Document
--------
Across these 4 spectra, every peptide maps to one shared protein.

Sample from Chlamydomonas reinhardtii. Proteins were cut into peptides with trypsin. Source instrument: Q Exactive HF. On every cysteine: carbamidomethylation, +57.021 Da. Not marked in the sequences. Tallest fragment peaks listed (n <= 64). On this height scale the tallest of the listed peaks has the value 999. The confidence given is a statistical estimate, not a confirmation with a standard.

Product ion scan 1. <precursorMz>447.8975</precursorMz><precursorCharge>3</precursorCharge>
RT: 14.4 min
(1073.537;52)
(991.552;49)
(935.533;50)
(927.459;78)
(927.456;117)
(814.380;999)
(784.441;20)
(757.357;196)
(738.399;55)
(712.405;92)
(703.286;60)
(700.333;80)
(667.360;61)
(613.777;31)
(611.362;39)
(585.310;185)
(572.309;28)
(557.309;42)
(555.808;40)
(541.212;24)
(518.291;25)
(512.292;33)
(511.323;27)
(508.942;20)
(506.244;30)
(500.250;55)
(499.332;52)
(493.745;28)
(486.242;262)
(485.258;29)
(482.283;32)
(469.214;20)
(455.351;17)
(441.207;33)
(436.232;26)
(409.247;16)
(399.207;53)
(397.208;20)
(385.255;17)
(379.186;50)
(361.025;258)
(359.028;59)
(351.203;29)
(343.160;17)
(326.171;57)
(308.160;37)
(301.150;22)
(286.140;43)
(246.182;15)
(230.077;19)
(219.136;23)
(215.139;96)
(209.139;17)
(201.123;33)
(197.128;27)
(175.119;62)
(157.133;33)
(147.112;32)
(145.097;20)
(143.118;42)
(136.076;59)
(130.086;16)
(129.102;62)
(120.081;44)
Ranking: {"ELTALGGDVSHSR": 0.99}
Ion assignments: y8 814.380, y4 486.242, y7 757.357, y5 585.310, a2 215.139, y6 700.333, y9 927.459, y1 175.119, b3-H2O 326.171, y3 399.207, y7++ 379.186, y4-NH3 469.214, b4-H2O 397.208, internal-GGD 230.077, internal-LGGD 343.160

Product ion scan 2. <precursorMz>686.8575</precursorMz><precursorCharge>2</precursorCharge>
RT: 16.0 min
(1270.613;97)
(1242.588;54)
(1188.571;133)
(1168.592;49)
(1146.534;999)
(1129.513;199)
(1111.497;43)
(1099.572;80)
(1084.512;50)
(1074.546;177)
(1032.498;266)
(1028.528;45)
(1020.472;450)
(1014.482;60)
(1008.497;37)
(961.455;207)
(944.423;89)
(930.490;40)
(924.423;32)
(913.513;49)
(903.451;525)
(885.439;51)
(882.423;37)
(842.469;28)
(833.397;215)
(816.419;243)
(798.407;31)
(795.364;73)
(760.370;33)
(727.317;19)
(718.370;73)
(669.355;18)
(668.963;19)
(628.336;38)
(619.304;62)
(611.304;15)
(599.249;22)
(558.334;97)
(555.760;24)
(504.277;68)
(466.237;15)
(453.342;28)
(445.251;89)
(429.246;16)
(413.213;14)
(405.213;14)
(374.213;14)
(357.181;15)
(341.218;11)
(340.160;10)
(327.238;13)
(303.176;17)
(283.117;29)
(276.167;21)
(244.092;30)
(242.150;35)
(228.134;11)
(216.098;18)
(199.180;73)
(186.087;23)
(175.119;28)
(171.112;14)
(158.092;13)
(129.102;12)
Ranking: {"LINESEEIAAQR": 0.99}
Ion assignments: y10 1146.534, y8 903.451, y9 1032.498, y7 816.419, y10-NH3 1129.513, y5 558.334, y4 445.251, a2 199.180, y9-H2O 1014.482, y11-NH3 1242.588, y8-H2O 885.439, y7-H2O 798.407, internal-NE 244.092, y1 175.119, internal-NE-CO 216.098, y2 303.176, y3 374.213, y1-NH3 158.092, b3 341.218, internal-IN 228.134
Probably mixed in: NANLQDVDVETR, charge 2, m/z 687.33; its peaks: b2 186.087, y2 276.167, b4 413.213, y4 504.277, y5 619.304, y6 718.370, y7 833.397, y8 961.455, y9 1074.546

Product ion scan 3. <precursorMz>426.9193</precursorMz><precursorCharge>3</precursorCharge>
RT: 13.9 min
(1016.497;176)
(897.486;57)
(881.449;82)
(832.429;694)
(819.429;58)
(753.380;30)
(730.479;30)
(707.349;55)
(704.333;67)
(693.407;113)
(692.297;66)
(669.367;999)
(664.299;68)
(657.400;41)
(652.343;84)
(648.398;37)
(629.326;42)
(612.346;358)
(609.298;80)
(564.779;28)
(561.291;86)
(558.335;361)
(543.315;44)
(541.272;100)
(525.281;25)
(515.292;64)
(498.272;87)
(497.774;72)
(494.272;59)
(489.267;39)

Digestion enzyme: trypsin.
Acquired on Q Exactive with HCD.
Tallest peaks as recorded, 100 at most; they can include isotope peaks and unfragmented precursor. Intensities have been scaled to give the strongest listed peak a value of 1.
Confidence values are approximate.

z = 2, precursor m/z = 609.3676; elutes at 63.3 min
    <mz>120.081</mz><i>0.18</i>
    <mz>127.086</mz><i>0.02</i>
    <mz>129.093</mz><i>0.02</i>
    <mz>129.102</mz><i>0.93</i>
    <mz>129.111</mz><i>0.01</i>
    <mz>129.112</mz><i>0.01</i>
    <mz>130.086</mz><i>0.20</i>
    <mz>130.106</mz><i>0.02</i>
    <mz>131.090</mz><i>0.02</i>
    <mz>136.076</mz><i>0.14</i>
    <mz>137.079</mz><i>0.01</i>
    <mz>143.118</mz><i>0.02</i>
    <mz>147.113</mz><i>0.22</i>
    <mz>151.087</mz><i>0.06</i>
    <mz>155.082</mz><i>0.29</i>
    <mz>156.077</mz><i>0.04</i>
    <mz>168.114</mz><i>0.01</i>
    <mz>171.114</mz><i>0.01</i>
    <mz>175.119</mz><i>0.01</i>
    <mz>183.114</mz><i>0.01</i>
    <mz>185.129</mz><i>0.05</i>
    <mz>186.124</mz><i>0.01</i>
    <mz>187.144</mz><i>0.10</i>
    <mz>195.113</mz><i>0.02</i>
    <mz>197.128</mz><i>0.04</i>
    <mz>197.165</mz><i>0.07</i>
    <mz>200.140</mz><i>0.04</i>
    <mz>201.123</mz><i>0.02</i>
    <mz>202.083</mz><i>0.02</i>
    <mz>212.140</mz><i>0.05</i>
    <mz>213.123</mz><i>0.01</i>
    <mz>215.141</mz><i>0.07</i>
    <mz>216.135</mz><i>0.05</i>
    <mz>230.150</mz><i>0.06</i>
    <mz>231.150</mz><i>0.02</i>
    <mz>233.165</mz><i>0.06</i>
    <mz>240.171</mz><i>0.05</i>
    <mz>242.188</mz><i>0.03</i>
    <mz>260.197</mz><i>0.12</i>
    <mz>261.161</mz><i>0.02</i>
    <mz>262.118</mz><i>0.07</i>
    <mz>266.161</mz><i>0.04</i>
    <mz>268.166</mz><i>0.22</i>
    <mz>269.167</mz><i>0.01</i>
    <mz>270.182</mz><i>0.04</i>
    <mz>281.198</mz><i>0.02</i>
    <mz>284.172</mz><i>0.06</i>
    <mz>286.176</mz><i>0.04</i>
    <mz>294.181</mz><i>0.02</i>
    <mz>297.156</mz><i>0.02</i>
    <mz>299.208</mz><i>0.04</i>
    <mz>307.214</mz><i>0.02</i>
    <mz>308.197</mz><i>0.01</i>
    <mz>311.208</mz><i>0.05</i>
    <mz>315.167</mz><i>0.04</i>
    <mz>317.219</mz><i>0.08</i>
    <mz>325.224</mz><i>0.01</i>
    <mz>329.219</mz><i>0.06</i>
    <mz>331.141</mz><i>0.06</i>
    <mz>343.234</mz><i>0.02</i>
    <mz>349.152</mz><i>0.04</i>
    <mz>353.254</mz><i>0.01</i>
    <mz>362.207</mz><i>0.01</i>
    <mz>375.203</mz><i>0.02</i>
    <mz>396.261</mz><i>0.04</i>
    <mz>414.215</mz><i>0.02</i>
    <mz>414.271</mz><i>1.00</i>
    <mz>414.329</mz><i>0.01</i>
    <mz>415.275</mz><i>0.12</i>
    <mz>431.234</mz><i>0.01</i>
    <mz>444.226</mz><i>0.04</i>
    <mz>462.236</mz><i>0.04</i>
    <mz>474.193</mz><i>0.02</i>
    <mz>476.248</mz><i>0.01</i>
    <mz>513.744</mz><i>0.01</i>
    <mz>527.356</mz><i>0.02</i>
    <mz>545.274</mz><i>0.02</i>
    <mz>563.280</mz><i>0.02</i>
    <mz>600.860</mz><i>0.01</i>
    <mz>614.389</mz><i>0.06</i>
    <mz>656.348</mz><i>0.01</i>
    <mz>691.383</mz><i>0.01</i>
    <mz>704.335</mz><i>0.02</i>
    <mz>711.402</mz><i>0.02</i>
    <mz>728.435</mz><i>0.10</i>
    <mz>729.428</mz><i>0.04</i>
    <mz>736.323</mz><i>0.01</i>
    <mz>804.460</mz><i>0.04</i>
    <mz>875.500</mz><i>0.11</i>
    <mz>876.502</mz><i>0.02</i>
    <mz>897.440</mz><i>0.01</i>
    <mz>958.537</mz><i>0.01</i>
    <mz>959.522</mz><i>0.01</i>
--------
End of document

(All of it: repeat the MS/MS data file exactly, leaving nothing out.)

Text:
Across these 4 spectra, every peptide maps to one shared protein.

Sample from Chlamydomonas reinhardtii. Proteins were cut into peptides with trypsin. Source instrument: Q Exactive HF. On every cysteine: carbamidomethylation, +57.021 Da. Not marked in the sequences. Tallest fragment peaks listed (n <= 64). On this height scale the tallest of the listed peaks has the value 999. The confidence given is a statistical estimate, not a confirmation with a standard.

Product ion scan 1. <precursorMz>447.8975</precursorMz><precursorCharge>3</precursorCharge>
RT: 14.4 min
(1073.537;52)
(991.552;49)
(935.533;50)
(927.459;78)
(927.456;117)
(814.380;999)
(784.441;20)
(757.357;196)
(738.399;55)
(712.405;92)
(703.286;60)
(700.333;80)
(667.360;61)
(613.777;31)
(611.362;39)
(585.310;185)
(572.309;28)
(557.309;42)
(555.808;40)
(541.212;24)
(518.291;25)
(512.292;33)
(511.323;27)
(508.942;20)
(506.244;30)
(500.250;55)
(499.332;52)
(493.745;28)
(486.242;262)
(485.258;29)
(482.283;32)
(469.214;20)
(455.351;17)
(441.207;33)
(436.232;26)
(409.247;16)
(399.207;53)
(397.208;20)
(385.255;17)
(379.186;50)
(361.025;258)
(359.028;59)
(351.203;29)
(343.160;17)
(326.171;57)
(308.160;37)
(301.150;22)
(286.140;43)
(246.182;15)
(230.077;19)
(219.136;23)
(215.139;96)
(209.139;17)
(201.123;33)
(197.128;27)
(175.119;62)
(157.133;33)
(147.112;32)
(145.097;20)
(143.118;42)
(136.076;59)
(130.086;16)
(129.102;62)
(120.081;44)
Ranking: {"ELTALGGDVSHSR": 0.99}
Ion assignments: y8 814.380, y4 486.242, y7 757.357, y5 585.310, a2 215.139, y6 700.333, y9 927.459, y1 175.119, b3-H2O 326.171, y3 399.207, y7++ 379.186, y4-NH3 469.214, b4-H2O 397.208, internal-GGD 230.077, internal-LGGD 343.160

Product ion scan 2. <precursorMz>686.8575</precursorMz><precursorCharge>2</precursorCharge>
RT: 16.0 min
(1270.613;97)
(1242.588;54)
(1188.571;133)
(1168.592;49)
(1146.534;999)
(1129.513;199)
(1111.497;43)
(1099.572;80)
(1084.512;50)
(1074.546;177)
(1032.498;266)
(1028.528;45)
(1020.472;450)
(1014.482;60)
(1008.497;37)
(961.455;207)
(944.423;89)
(930.490;40)
(924.423;32)
(913.513;49)
(903.451;525)
(885.439;51)
(882.423;37)
(842.469;28)
(833.397;215)
(816.419;243)
(798.407;31)
(795.364;73)
(760.370;33)
(727.317;19)
(718.370;73)
(669.355;18)
(668.963;19)
(628.336;38)
(619.304;62)
(611.304;15)
(599.249;22)
(558.334;97)
(555.760;24)
(504.277;68)
(466.237;15)
(453.342;28)
(445.251;89)
(429.246;16)
(413.213;14)
(405.213;14)
(374.213;14)
(357.181;15)
(341.218;11)
(340.160;10)
(327.238;13)
(303.176;17)
(283.117;29)
(276.167;21)
(244.092;30)
(242.150;35)
(228.134;11)
(216.098;18)
(199.180;73)
(186.087;23)
(175.119;28)
(171.112;14)
(158.092;13)
(129.102;12)
Ranking: {"LINESEEIAAQR": 0.99}
Ion assignments: y10 1146.534, y8 903.451, y9 1032.498, y7 816.419, y10-NH3 1129.513, y5 558.334, y4 445.251, a2 199.180, y9-H2O 1014.482, y11-NH3 1242.588, y8-H2O 885.439, y7-H2O 798.407, internal-NE 244.092, y1 175.119, internal-NE-CO 216.098, y2 303.176, y3 374.213, y1-NH3 158.092, b3 341.218, internal-IN 228.134
Probably mixed in: NANLQDVDVETR, charge 2, m/z 687.33; its peaks: b2 186.087, y2 276.167, b4 413.213, y4 504.277, y5 619.304, y6 718.370, y7 833.397, y8 961.455, y9 1074.546

Product ion scan 3. <precursorMz>426.9193</precursorMz><precursorCharge>3</precursorCharge>
RT: 13.9 min
(1016.497;176)
(897.486;57)
(881.449;82)
(832.429;694)
(819.429;58)
(753.380;30)
(730.479;30)
(707.349;55)
(704.333;67)
(693.407;113)
(692.297;66)
(669.367;999)
(664.299;68)
(657.400;41)
(652.343;84)
(648.398;37)
(629.326;42)
(612.346;358)
(609.298;80)
(564.779;28)
(561.291;86)
(558.335;361)
(543.315;44)
(541.272;100)
(525.281;25)
(515.292;64)
(498.272;87)
(497.774;72)
(494.272;59)
(489.267;39)

Digestion enzyme: trypsin.
Acquired on Q Exactive with HCD.
Tallest peaks as recorded, 100 at most; they can include isotope peaks and unfragmented precursor. Intensities have been scaled to give the strongest listed peak a value of 1.
Confidence values are approximate.

z = 2, precursor m/z = 609.3676; elutes at 63.3 min
    <mz>120.081</mz><i>0.18</i>
    <mz>127.086</mz><i>0.02</i>
    <mz>129.093</mz><i>0.02</i>
    <mz>129.102</mz><i>0.93</i>
    <mz>129.111</mz><i>0.01</i>
    <mz>129.112</mz><i>0.01</i>
    <mz>130.086</mz><i>0.20</i>
    <mz>130.106</mz><i>0.02</i>
    <mz>131.090</mz><i>0.02</i>
    <mz>136.076</mz><i>0.14</i>
    <mz>137.079</mz><i>0.01</i>
    <mz>143.118</mz><i>0.02</i>
    <mz>147.113</mz><i>0.22</i>
    <mz>151.087</mz><i>0.06</i>
    <mz>155.082</mz><i>0.29</i>
    <mz>156.077</mz><i>0.04</i>
    <mz>168.114</mz><i>0.01</i>
    <mz>171.114</mz><i>0.01</i>
    <mz>175.119</mz><i>0.01</i>
    <mz>183.114</mz><i>0.01</i>
    <mz>185.129</mz><i>0.05</i>
    <mz>186.124</mz><i>0.01</i>
    <mz>187.144</mz><i>0.10</i>
    <mz>195.113</mz><i>0.02</i>
    <mz>197.128</mz><i>0.04</i>
    <mz>197.165</mz><i>0.07</i>
    <mz>200.140</mz><i>0.04</i>
    <mz>201.123</mz><i>0.02</i>
    <mz>202.083</mz><i>0.02</i>
    <mz>212.140</mz><i>0.05</i>
    <mz>213.123</mz><i>0.01</i>
    <mz>215.141</mz><i>0.07</i>
    <mz>216.135</mz><i>0.05</i>
    <mz>230.150</mz><i>0.06</i>
    <mz>231.150</mz><i>0.02</i>
    <mz>233.165</mz><i>0.06</i>
    <mz>240.171</mz><i>0.05</i>
    <mz>242.188</mz><i>0.03</i>
    <mz>260.197</mz><i>0.12</i>
    <mz>261.161</mz><i>0.02</i>
    <mz>262.118</mz><i>0.07</i>
    <mz>266.161</mz><i>0.04</i>
    <mz>268.166</mz><i>0.22</i>
    <mz>269.167</mz><i>0.01</i>
    <mz>270.182</mz><i>0.04</i>
    <mz>281.198</mz><i>0.02</i>
    <mz>284.172</mz><i>0.06</i>
    <mz>286.176</mz><i>0.04</i>
    <mz>294.181</mz><i>0.02</i>
    <mz>297.156</mz><i>0.02</i>
    <mz>299.208</mz><i>0.04</i>
    <mz>307.214</mz><i>0.02</i>
    <mz>308.197</mz><i>0.01</i>
    <mz>311.208</mz><i>0.05</i>
    <mz>315.167</mz><i>0.04</i>
    <mz>317.219</mz><i>0.08</i>
    <mz>325.224</mz><i>0.01</i>
    <mz>329.219</mz><i>0.06</i>
    <mz>331.141</mz><i>0.06</i>
    <mz>343.234</mz><i>0.02</i>
    <mz>349.152</mz><i>0.04</i>
    <mz>353.254</mz><i>0.01</i>
    <mz>362.207</mz><i>0.01</i>
    <mz>375.203</mz><i>0.02</i>
    <mz>396.261</mz><i>0.04</i>
    <mz>414.215</mz><i>0.02</i>
    <mz>414.271</mz><i>1.00</i>
    <mz>414.329</mz><i>0.01</i>
    <mz>415.275</mz><i>0.12</i>
    <mz>431.234</mz><i>0.01</i>
    <mz>444.226</mz><i>0.04</i>
    <mz>462.236</mz><i>0.04</i>
    <mz>474.193</mz><i>0.02</i>
    <mz>476.248</mz><i>0.01</i>
    <mz>513.744</mz><i>0.01</i>
    <mz>527.356</mz><i>0.02</i>
    <mz>545.274</mz><i>0.02</i>
    <mz>563.280</mz><i>0.02</i>
    <mz>600.860</mz><i>0.01</i>
    <mz>614.389</mz><i>0.06</i>
    <mz>656.348</mz><i>0.01</i>
    <mz>691.383</mz><i>0.01</i>
    <mz>704.335</mz><i>0.02</i>
    <mz>711.402</mz><i>0.02</i>
    <mz>728.435</mz><i>0.10</i>
    <mz>729.428</mz><i>0.04</i>
    <mz>736.323</mz><i>0.01</i>
    <mz>804.460</mz><i>0.04</i>
    <mz>875.500</mz><i>0.11</i>
    <mz>876.502</mz><i>0.02</i>
    <mz>897.440</mz><i>0.01</i>
    <mz>958.537</mz><i>0.01</i>
    <mz>959.522</mz><i>0.01</i>